"Dissolving" a hard problem: Osedax’s way of bone penetration

Annelids belonging to Siboglinidae lack a gut and obtain nutrition via bacterial symbionts housed in a specialized organ called the trophosome. While most siboglinids host chemoautotrophic symbionts, which allow them to thrive in reducing habitats such as hydrothermal vents or methane seeps, Osedax exploits vertebrate bones lying on the seafloor. Furthermore in contrast to other siboglinids, Osedax house heterotrophic Oceanospirillales bacteria in their posterior body, which is modified into so-called ‘roots’. These roots penetrate and ramify through the bone, which serves as their food source (Goffredi et al., 2007). However, Osedax lack any obviously bioabrasive structures and the physiological mechanism of bone erosion and nutrient absorption has been virtually unknown. The ultrastructure of the root epidermis suggests secretory/absorptive functions of this region and we hypothesized Osedax demineralize the bone by secreting acid, followed by absorption of bone collagen and lipids for nutrition. Our analysis of putative acid-secreting proteins, namely vacuolar H+-ATPase (VHA) and carbonic anhydrase (CA), by immunohistochemistry and quantitative immunoblotting, shows preferential location and high abundance of VHA in the root epidermal cells. Analysis of transcriptome data of the root vs. the trunk region revealed intra- and extracellular carbonic anhydrases and several subunits of VHA. They were significantly higher expressed in the roots compared to trunk (VHA subunit A 2.5-fold, VHA subunit B 5-fold, 3 different forms of CA 100- to 500-fold). CA is co-occuring with VHA in the root epidermis, and additionally found in other cells and body regions, suggesting CA is also involved in maintaining acid/base balance throughout the worm. These results support our hypothesis on bone erosion via acid secretion by Osedax, which is similar to chemical mechanisms employed for boring by some gastropods and for bone demineralization by human osteoclasts.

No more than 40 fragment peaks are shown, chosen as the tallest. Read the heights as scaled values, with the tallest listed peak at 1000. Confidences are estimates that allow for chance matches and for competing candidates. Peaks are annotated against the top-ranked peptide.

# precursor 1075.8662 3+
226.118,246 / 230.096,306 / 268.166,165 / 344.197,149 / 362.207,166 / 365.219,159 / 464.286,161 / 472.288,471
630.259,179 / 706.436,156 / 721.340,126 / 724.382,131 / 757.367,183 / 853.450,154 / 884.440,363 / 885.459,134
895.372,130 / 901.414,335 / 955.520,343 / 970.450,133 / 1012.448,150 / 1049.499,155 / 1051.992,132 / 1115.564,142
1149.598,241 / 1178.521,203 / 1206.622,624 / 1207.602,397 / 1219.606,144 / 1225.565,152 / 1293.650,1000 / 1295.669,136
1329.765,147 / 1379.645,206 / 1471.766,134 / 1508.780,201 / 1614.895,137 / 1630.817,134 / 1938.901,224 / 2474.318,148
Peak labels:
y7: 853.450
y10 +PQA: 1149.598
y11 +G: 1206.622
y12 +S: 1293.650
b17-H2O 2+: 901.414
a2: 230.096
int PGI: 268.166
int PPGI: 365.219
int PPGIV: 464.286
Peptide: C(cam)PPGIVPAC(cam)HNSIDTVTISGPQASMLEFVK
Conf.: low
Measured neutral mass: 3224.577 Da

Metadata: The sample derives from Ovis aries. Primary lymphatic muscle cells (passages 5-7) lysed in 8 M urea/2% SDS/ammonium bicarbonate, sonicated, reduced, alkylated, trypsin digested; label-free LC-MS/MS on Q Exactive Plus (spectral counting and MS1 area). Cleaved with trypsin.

Your format preference:: 
Oral Presentation
Would you be interested in publishing this conference paper in a special issue of Marine Ecology?: 
No
First Name: 
Sigrid
Last Name: 
Katz
Telephone: 
+1 (858) 990 4383
Affiliation: 
Scripps Institution of Oceanography, University of California San Diego
First Name: 
Martin
Last Name: 
Tresguerres
Affiliation: 
Scripps Institution of Oceanography, University of California San Diego
First Name: 
Greg W.
Last Name: 
Rouse
Affiliation: 
Scripps Institution of Oceanography, University of California San Diego
Choose keywords that are most applicable to your abstract. (Three maximum.): 
Trophic relations (including symbiosis)
Physiology
Abstract ID: 
CBE5-143